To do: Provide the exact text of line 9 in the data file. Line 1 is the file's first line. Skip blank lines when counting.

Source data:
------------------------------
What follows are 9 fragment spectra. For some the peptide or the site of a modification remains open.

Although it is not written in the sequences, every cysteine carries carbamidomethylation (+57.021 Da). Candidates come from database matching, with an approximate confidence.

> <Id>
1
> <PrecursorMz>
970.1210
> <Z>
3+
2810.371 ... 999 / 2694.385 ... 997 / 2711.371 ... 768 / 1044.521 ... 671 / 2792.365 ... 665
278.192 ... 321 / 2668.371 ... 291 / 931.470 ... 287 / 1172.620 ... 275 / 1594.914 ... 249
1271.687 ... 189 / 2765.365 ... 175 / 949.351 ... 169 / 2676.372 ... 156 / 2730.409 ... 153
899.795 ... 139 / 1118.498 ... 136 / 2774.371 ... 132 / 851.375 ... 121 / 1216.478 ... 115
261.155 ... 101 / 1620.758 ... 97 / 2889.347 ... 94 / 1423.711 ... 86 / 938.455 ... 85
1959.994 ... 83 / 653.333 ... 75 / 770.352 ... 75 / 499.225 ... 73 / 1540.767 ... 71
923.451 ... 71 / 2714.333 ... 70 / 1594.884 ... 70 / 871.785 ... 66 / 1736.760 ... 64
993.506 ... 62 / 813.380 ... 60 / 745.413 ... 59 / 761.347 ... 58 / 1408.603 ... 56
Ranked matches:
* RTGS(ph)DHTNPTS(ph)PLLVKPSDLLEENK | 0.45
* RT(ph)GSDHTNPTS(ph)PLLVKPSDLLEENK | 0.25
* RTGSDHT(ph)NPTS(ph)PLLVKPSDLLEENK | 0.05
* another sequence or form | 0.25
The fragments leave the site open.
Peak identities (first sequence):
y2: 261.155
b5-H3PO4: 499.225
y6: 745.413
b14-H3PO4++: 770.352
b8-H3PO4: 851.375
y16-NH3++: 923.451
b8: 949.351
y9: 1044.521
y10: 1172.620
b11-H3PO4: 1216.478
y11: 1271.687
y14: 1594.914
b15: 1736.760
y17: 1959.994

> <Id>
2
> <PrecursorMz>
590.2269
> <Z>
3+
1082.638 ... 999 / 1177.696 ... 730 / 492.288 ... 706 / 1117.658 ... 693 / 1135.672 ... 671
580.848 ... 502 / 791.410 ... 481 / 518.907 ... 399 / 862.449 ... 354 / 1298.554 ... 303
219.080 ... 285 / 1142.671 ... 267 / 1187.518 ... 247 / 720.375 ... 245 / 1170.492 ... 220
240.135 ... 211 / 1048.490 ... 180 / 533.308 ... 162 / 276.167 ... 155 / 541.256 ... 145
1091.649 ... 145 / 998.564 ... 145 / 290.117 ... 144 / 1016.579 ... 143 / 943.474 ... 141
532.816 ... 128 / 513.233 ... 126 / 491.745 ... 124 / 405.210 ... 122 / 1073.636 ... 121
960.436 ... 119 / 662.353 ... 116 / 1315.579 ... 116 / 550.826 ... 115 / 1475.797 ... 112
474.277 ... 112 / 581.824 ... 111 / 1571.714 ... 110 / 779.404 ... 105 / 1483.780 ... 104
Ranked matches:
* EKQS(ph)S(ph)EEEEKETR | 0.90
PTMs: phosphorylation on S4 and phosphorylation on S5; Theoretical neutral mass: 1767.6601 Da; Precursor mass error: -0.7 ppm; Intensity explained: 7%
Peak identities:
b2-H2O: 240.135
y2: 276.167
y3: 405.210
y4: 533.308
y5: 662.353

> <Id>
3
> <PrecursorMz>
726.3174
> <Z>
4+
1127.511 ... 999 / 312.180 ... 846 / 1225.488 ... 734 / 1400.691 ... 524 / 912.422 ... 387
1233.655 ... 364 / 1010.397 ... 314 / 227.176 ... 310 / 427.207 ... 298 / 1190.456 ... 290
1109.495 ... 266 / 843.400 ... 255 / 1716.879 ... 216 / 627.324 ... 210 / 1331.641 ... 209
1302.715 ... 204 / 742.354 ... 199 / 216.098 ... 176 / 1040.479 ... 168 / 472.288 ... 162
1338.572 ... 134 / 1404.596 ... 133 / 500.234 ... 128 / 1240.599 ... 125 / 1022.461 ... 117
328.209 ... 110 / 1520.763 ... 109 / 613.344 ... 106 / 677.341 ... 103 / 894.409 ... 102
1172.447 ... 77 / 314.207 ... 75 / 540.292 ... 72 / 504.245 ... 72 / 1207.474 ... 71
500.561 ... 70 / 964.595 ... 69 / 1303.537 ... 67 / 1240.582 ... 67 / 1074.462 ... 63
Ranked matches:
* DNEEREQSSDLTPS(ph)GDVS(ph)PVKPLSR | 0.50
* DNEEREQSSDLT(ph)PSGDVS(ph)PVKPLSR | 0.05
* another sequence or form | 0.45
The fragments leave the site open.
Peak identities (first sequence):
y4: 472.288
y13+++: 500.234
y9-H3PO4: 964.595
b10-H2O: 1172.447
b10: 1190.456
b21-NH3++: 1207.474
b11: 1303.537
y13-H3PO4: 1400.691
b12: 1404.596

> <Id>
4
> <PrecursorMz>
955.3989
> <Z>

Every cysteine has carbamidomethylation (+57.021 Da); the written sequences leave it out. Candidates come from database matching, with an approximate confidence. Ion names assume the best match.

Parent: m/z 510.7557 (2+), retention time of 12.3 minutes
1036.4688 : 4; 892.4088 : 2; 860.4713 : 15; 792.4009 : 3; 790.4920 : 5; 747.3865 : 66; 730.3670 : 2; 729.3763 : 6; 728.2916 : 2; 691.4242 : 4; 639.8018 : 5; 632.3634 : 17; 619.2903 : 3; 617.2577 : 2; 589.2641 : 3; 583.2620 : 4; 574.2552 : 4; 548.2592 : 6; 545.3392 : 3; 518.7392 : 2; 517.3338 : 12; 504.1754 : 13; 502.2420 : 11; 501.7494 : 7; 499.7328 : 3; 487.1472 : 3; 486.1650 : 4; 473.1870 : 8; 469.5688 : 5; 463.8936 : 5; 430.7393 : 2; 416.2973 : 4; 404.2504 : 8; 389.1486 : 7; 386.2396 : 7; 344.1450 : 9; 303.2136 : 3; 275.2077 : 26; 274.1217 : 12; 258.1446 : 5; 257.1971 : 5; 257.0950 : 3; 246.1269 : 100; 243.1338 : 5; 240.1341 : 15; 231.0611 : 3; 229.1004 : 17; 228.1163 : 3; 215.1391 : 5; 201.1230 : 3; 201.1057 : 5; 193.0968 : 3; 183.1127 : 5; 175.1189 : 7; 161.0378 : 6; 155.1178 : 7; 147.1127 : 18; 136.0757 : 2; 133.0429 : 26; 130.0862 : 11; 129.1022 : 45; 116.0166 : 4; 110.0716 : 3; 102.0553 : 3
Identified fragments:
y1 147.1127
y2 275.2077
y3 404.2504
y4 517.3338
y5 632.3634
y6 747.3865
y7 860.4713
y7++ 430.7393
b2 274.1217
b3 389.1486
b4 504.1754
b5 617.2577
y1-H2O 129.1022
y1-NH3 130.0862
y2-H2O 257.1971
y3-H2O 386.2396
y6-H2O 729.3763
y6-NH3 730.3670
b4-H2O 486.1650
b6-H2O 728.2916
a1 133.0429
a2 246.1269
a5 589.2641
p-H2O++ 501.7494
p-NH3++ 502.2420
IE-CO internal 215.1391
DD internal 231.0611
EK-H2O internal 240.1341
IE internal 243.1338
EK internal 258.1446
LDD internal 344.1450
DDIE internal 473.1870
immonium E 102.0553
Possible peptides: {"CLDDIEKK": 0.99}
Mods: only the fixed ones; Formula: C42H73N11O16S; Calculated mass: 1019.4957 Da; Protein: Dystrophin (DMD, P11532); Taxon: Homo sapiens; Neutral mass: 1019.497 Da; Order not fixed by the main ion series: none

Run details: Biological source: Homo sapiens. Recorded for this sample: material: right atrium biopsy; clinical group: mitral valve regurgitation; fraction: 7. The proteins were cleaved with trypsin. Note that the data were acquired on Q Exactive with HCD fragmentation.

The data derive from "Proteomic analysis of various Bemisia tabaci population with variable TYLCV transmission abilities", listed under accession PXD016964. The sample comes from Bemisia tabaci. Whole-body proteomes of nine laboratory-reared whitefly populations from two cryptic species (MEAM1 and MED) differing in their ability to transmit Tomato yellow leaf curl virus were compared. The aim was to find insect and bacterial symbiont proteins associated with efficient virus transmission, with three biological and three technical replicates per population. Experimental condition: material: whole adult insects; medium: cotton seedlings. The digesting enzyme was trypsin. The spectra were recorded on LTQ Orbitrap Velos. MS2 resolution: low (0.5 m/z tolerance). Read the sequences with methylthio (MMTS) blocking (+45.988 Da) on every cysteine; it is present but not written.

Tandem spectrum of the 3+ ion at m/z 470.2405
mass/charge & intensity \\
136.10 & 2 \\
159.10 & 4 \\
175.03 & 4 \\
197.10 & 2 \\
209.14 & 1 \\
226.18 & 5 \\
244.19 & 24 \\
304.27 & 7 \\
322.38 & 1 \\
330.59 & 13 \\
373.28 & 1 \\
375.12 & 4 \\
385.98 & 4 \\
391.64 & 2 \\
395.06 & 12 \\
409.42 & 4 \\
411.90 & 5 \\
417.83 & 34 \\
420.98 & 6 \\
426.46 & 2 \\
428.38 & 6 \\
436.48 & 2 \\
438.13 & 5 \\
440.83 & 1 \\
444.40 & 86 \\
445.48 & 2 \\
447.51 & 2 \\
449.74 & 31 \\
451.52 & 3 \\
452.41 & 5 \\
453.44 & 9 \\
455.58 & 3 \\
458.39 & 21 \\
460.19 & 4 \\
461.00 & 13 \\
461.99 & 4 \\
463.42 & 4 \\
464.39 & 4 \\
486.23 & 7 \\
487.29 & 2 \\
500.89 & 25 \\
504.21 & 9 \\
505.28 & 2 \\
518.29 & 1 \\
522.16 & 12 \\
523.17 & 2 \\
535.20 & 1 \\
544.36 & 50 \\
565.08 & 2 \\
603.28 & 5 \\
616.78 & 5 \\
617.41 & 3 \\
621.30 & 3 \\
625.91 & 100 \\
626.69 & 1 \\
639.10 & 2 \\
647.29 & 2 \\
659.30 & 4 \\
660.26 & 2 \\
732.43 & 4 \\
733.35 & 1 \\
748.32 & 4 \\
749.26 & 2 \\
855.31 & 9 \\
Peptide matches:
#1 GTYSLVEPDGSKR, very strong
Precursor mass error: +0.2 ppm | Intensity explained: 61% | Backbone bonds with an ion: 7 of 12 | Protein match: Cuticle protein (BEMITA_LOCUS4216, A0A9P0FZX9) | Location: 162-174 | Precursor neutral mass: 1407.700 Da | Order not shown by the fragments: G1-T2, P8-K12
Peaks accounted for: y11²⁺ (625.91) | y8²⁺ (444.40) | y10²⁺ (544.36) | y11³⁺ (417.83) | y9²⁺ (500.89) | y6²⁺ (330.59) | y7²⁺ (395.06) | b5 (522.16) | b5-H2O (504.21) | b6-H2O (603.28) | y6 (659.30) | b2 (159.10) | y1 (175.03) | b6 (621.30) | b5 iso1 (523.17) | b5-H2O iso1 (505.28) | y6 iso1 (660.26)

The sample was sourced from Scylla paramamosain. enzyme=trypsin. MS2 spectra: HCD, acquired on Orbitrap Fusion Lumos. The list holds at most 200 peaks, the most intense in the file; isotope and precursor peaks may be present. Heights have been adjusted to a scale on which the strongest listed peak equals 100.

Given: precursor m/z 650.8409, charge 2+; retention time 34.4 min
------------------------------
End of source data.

2810.371 ... 999 / 2694.385 ... 997 / 2711.371 ... 768 / 1044.521 ... 671 / 2792.365 ... 665